Although our user facing site is the most visible part of what we do, it's only half the story. The other half takes part in asychronous queues, which work overtime behind the scenes, and process hundreds of millions of tasks each year. In this post I'll explain a bit about why we use queueing at 99designs, and how it all works.
A Bit of Background
If you've never heard of asynchronous task queues before, the idea behind them is pretty simple. Say you had a task you needed to do such as buying some milk but you didn't have the time to take care of it yourself, so instead you leave a note for a friend/spouse/roommate asking them to do it for you when they have a chance. Congratulations, you've just implemented an asynchronous task queue.
Why We Use Queues
Now obviously our web apps aren't busy ordering milk, more common uses for a queue are things like talking to third party API's, sending emails, or performing computationally expensive tasks like image resizing. But why do we need a queue at all? Wouldn't it be easier to just do the work a user requires immediately? Well, there's a few reasons:
The first reason is speed: When we're talking to a third party API we have to face reality; unless that third party is physically located next to our infrastructure, there's going to be latency involved. All it would take is the addition of a few API calls and we could easily end up doubling or tripling our response time, leading to a sluggish site and unhappy users. However if we push these API calls into our queue instead, we can return a response to our users immediately while our queues take as long as they like to talk to the API.
The second reason is reliability: We don't live in a world of 100% uptime, services do go down, and when they do it's important that our users aren't the ones that suffer. If we were to make our API calls directly in the users requests we wouldn't have any good options in the event of a failure. We could retry the call right away in the hope that it was just a momentary glitch, but more than likely we'll either have to show the user an error, or silently discard whatever we were trying to do. Queues neatly get around this problem since they can happily continue retrying over and over in the background, and all the while our users never need to know anything is wrong.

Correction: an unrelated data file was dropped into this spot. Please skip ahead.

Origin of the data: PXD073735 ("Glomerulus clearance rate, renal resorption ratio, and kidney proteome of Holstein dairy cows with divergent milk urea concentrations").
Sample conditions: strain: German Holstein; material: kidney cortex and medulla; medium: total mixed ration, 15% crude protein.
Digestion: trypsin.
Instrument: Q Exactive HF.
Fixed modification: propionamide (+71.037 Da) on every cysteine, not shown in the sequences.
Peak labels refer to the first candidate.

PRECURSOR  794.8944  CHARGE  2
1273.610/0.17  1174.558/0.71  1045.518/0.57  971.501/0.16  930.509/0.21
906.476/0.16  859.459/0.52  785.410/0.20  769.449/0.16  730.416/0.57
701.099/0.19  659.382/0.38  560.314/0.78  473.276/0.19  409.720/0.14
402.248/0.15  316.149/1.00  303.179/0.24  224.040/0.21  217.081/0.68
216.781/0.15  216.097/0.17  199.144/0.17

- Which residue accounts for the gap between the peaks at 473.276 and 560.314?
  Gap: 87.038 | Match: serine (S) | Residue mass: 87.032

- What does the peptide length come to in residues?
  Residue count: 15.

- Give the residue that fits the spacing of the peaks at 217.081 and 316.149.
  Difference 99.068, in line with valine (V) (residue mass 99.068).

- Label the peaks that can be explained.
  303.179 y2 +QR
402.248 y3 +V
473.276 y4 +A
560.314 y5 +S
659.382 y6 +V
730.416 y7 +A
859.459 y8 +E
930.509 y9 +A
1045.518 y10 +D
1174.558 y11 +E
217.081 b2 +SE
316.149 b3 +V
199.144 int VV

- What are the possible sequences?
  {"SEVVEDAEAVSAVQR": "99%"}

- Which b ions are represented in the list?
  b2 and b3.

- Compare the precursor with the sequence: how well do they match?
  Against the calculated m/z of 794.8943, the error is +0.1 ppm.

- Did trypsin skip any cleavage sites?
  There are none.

The final reason to use a queue is for scalability. If we had a surge in requests that involved something CPU intensive like resizing images, we might have a problem if all of our apps were responsible for this. Not only would the increased CPU load slow down other image resize requests, it could very well slow down requests across the entire site. What we need to do is isolate this workload from the user's experience, so that it doesn't matter if it happens quickly or slowly. This is where queues shine. Even if our queues become overloaded, the rest of the site will remain responsive.
How We Implement It At 99designs
Understanding why we use queues is one thing, actually implementing it is quite another. In the case of 99designs we chose beanstalk as our queue, it's key features being performance, reliability and simplicity. Rather than having just one centralized queue which our servers push tasks to, we instead have a separate queue on every app server. Queuing a task locally is always going to be very quick, and having multiple queues gives us a healthy dose of redundancy in the event of a beanstalk failure — something I've yet to see.
Of course on its own a queue doesn't do anything; simply pushing tasks onto it doesn't magically make them happen. For that you need a worker. Since a lot of what 99designs does is PHP-based we had to develop our own custom worker daemon, as there weren't any open source solutions for beanstalk. Each worker node maintains a pool of worker processes to connect to each queue and listen for new tasks. In the event that our queues start to back up, we can easily launch a new worker instance thanks to AWS and have it processing tasks within minutes.
Our one-queue-per-app model
The final part that ties all of it together is how we deal with failures. In the event that a task fails it doesn't simply disappear into the ether. Instead we'll release the task with a delay, essentially putting it back onto the queue after a certain amount of time has passed. If a task continues to fail we use an exponential backoff strategy to prevent failing tasks from clogging up our queues. If after multiple releases the task still has not finished successfully then we "bury" it. Buried tasks are then manually inspected at a later date, and a decision is made to either fix the problem (if possible), or delete the task if it is deemed unrecoverable.
Work in progress
There's still more that we'd like to do with our queueing systems. If too many tasks fail, and are buried, we get alerts which wake us in the night. Sometimes, this happens because an external service we use goes down, something we can't do much about anyway. Unfortunately, our tasks don't yet coordinate their back off in any way; each assumes it's the only one failing. Ideally, we'd track failures against external APIs, and simply delay groups of tasks for longer, giving third party services time to recover.
Asynchronous tasks are a crucial, and often overlooked, part of how any large site operates. We hope this post gives some insight into why queues are important, and how they can improve your site's performance and reliability. Whilst there are many different queuing architectures possible, we also hope our recipe serves as a useful pattern for other sites.